Alright everybody! With my June break beginning next week, I've decided that the final article before then will cover a film which played a critical piece in my childhood. After that, I will take about 4 weeks off to prepare for conventions and building a stockpile of new articles before releasing my very first Patron-requested article on the First Friday of July, so its going to be a very excited moment.
As stated earlier, today's article is going to be covering a film which was a beloved part of my childhood. While I have previously spoken about films like The Lion King and how important they were, The Brave Little Toaster from 1987 is perhaps a film that is less remembered as its contemporary animated films, being released at the tail-end of the Disney Renaissance, when Disney had its first real hegemony over the industry since the death of Walt Disney. As a result, the film isn't really spoken about like other lesser-known animated films from the same era.
But for kids like me, The Brave Little Toaster and A Goofy Movie hold a truly exalted part in our childhoods and I'm going to take this opportunity before my Summer Break to geek out about how fucking awesome my childhood movies were.
With that out of the way, let's dive right on in to the 1987 American-British animated musical The Brave Little Toaster.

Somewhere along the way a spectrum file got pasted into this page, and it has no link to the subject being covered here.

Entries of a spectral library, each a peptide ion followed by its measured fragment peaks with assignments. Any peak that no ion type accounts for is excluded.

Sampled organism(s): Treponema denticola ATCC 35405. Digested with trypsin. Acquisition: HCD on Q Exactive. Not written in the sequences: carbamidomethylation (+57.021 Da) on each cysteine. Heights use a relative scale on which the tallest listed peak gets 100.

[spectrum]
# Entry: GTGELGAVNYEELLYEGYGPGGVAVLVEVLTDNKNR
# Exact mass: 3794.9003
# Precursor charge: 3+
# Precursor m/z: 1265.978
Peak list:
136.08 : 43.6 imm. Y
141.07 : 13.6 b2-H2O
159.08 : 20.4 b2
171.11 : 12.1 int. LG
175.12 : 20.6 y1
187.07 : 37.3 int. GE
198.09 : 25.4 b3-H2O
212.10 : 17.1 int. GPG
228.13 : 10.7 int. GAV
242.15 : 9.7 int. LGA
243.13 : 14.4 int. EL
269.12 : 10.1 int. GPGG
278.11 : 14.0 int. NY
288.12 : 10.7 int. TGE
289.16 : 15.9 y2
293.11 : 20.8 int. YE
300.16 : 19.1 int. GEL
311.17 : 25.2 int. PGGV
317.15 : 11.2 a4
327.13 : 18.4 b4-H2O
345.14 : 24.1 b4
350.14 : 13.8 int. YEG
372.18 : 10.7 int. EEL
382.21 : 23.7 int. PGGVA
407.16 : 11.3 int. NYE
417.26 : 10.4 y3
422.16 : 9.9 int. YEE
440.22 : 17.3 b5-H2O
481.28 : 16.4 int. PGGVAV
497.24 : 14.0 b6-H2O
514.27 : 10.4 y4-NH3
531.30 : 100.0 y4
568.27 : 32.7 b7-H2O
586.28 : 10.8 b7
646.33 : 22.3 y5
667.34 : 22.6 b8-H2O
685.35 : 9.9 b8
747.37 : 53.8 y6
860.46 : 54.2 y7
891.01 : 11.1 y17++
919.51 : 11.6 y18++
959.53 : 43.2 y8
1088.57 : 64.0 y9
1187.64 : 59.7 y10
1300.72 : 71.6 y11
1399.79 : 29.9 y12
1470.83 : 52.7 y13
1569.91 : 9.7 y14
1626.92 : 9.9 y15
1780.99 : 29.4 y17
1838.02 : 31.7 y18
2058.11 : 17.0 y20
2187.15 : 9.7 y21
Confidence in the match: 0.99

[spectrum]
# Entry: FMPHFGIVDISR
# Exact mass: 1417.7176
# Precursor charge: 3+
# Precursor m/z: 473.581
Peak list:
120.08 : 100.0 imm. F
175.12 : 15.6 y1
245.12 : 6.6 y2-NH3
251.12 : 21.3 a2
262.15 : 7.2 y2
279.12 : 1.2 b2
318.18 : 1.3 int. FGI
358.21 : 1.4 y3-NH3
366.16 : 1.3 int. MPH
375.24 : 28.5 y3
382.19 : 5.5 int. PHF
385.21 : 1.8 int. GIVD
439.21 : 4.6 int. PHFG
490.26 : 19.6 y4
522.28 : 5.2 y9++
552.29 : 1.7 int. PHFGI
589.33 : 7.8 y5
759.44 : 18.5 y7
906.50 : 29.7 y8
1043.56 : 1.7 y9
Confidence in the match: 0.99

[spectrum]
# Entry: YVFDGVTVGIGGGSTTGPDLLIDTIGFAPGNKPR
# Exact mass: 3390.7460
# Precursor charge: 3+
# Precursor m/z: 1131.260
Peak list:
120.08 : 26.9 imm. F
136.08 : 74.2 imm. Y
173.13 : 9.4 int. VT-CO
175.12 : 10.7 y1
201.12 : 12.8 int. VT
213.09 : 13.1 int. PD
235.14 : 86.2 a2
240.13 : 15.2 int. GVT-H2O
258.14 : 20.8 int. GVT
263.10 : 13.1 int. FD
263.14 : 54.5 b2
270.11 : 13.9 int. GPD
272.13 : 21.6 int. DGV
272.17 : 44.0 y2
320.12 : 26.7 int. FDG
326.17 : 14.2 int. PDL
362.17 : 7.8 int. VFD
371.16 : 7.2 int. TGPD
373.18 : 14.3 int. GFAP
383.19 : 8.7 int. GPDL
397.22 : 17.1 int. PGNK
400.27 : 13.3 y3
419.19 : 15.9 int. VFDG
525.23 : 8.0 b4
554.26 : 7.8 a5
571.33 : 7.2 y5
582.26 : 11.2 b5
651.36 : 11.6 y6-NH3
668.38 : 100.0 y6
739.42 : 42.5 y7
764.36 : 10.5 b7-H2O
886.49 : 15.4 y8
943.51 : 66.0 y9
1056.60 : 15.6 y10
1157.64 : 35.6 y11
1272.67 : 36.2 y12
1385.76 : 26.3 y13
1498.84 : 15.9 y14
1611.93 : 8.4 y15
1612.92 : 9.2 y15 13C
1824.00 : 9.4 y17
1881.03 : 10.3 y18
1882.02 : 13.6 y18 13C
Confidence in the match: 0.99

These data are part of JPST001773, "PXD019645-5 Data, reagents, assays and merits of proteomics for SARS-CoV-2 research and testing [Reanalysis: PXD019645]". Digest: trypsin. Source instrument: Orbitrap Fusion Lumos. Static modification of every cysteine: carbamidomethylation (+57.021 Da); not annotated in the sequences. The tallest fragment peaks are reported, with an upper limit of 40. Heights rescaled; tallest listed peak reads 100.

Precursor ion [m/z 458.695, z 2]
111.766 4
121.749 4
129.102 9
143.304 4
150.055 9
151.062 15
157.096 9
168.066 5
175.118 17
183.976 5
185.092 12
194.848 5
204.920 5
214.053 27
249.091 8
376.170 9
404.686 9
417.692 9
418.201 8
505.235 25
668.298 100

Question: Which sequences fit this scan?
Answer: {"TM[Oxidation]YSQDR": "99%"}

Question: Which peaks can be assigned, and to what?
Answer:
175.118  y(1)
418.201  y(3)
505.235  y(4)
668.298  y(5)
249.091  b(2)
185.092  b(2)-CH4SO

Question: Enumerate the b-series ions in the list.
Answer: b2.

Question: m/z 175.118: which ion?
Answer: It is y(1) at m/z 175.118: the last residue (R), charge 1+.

- Directed by Jerry Rees
- Produced by Hyperion Pictures
- MPAA Rating: G
- Running Time: 90 Minutes
Years after being abandoned by their "Master", a young human boy who used to play with them, a group of sentient appliances led by Toaster make the decisions to leave their abandoned cottage and brave the perilous wilderness of the outside world in search of him.
Little do they know that "Master", now a grown man preparing to head off to college, is not to far away from them and is looking for them as well. Now Toaster and his friends must deal with lightning storms, a crazy store owner, a band of jealous modern appliances, and a battle in a junkyard to be reunited with their owner.
Growing up, I was always aware that The Brave Little Toaster, while advertised as a Disney movie, was a little darker than your average Disney fair from that time period. As an adult, I really have come to appreciate how subtly demented this film is and its concept as a whole and I absolutely love it. In a lot of ways, this film reminds me of films like Toy Story where we cover the lives and livelihoods of inanimate objects and their connections to their human owners. This is an especially interesting connections when you realize that many of the staff that worked on this film also went on to work for Pixar and created Toy Story about a decade later.
When recalling this film, I am immediately drawn to the voice actors and the music, the sound in this film is really something else and helps to bring you into the emotions of these characters. The film is incredibly 80s in a fantastic way. Even as I am writing, my mind is jamming to the numerous musical numbers throughout the film, all of which are just amazing. Though I do have to say that the final song in the film, "Worthless" is a real head-bopper, despite the morbid subject matter. "It's a B-Movie" really gels with the horror aesthetic evoked by Elmo St.Peters' appliance parts shop, keeping it light-hearted while never fully abandoning the danger; and "Cutting Edge" fully embraces the late 80s shtick as modern appliances war against our older protagonists.